By Don Magglioli
Nov. 3, 2011
When it comes to using alternative heating sources, commercial building owners often overlook geothermal heating and cooling as an option. Truth be told, geothermal is more cost-efficient to install and offers a substantial return on investment for commercial building owners than other conventional systems.
There is often confusion of exactly what is geothermal. Geothermal can mean using hot waters that are naturally occurring below the earth’s surface for either direct-use heating or electrical power generation. Geothermal can also mean simply using the constant temperature of the earth’s shallow temperatures (6 ft. to 1,500 ft. below ground surface) as a heat storage medium. This heat storage is also known as geoexchange. Heat pumps are used to heat or cool the building and the earth is used to store heat. The heat pumps are used to “exchange” the heat from or to the earth.
The three main geoexchange systems are:
Open Loop; and
Standing Column Well.
In a closed loop system, a pump circulates a heat transfer fluid through a series of buried pipes in a closed loop: the fluid never leaves the system, but rather travels back and forth in a loop between the earth connection and the heat pump. The length of the ground loop is determined by the size of the heating and cooling loads of the building and the ground thermal properties. The loads are defined by the size of the building, type of construction, use of the building, duration of the heating and cooling seasons, and climate.
Closed-loop systems are environmentally benign. They are sealed so that no fluid is exchanged with the environment. The fluid often includes an antifreeze solution to protect the heat pump equipment. The high-density polyethylene piping used in geoexchange systems is the same or higher grade of pipe used in cross country natural gas piping and often comes with a 50-year warranty.
The piping is installed either horizontally or vertically. The vertical bore configuration is a popular choice for systems of all sizes because of its efficient use of space. Each bore hole is 4 to 6 inches in diameter. A pipe is lowered to the bottom of the bore, makes a U-turn and returns to the top of the bore. The remaining space is filled with a grout to seal the hole from potential ground water penetration. Grout provides the means for thermal contact between the pipe and the surrounding earth. The header combines the flow through all the circuits before going to the building portion of the loop. The header can be installed outdoors in a valve pit or all of the circuits can be brought into the building before being combined. Six to twelve individual bores are typically connected together to form a circuit. The circuit connects to a header through a shut-off valve so a circuit can be isolated.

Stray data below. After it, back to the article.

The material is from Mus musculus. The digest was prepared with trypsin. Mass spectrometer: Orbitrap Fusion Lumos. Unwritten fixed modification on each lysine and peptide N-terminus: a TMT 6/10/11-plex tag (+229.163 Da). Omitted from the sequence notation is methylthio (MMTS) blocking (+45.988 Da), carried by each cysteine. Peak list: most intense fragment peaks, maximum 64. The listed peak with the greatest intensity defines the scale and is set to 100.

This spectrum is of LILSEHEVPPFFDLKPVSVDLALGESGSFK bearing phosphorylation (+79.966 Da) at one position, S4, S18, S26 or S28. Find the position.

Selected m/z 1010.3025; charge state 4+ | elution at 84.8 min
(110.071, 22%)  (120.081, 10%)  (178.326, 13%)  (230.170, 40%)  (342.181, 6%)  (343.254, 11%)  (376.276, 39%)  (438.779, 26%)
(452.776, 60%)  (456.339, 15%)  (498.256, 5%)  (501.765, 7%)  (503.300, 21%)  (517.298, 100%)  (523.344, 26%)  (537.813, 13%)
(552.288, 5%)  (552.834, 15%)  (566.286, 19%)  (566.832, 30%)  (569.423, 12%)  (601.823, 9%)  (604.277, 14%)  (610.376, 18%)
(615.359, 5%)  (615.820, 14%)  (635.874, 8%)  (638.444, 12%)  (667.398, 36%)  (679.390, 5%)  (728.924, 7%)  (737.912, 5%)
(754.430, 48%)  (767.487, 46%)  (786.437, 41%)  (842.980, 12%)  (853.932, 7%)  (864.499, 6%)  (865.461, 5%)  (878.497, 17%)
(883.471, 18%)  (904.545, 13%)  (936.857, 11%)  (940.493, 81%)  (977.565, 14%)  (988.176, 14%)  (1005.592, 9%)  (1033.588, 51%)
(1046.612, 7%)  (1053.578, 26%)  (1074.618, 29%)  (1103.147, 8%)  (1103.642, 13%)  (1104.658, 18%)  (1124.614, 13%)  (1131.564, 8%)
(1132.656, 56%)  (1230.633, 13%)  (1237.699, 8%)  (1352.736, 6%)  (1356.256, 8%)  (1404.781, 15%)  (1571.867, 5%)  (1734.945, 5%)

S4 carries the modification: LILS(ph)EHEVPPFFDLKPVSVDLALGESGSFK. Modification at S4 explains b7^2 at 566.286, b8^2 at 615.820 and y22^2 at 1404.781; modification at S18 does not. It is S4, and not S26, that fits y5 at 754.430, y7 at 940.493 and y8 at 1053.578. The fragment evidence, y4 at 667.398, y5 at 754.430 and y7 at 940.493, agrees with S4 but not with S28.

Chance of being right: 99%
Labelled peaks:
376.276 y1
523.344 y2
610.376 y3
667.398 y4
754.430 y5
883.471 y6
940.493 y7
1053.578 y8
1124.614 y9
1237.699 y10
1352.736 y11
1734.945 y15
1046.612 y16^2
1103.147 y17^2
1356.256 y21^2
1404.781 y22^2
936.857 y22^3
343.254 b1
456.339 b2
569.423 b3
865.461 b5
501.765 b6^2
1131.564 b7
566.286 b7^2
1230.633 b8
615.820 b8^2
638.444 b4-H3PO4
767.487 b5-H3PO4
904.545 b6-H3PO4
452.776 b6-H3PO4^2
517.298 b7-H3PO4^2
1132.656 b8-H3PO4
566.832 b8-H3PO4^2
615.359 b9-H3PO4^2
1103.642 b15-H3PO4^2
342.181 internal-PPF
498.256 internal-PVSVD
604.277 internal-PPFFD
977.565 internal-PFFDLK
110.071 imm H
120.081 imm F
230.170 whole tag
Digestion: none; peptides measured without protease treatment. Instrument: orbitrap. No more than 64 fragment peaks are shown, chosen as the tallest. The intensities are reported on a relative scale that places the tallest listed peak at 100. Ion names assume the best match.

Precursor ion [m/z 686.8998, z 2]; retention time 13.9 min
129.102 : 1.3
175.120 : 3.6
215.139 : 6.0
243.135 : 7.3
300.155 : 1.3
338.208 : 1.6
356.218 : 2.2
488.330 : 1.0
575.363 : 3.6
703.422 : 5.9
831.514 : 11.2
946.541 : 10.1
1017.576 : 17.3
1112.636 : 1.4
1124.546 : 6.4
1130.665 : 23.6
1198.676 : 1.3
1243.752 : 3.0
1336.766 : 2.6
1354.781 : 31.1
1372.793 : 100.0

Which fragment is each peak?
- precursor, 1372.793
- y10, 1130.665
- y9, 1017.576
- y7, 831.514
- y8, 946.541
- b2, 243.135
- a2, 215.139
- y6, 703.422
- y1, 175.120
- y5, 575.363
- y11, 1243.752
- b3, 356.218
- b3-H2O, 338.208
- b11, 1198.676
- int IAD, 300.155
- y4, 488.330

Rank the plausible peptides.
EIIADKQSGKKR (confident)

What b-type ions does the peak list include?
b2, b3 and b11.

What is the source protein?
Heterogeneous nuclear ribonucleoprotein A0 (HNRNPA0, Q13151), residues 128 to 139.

So, how much does it cost to install a geothermal system and what kind of savings can commercial building owners expect?
Let’s use a 50,000 square foot building as an example. The cost to install a basic geothermal heating system is comparable to the costs of conventional systems except for the additional cost for installing the ground heat exchanger. The installation of the ground heat exchanger for this building can cost up to $500,000. Yet many geothermal heating systems can reduce heating and cooling costs by as much as 40 percent. That can enable commercial building owners to pay for an entire system out of savings accrued in roughly seven to 10 years.
The additional cost of the heat exchanger can further be reduced by installing a Hybrid Geothermal system. The U.S. Department of Energy (DOE) highlighted a recent report – Hybrid Ground-Source Heat Pump Installations: Experiences, Improvements and Tools – demonstrating hybrid ground-source heat pumps (GSHP) as a viable solution to reduce energy use in commercial buildings. A hybrid system can dramatically decrease up-front costs while delivering financial and environmental benefits nearly equivalent to standard ground-source heat pump systems. Hybrid GSHP technology could be deployed widely, saving energy and money in commercial, industrial, and institutional buildings.
You can learn more by referring to the following link and downloading the full report: http://apps1.eere.energy.gov/news/progress_alerts.cfm/pa_id=631.
Having a geothermal heating system can also increases the value of your property and can make you eligible for a number of state and federal tax incentives. Most importantly, geothermal heating systems can drastically reduce greenhouse emissions. In fact, the U.S. EPA reports that geothermal heating systems reduce emissions anywhere from 40 percent to 70 percent, which is far superior to any kind of alternative energy source.
Sure, we all want to be greener and lessen our carbon footprint. Geothermal is a way to accomplish that and improve your bottom line.-¨
Former Green Beret Don Magglioli, PE, LSP, LEED AP, CGD, is the owner of Alares LLC, a Service-Disabled Veteran-Owned Small Business (SDVOSB) a green design/build construction firm based in Quincy, Mass. For more information, visit www.alaresLLC.com.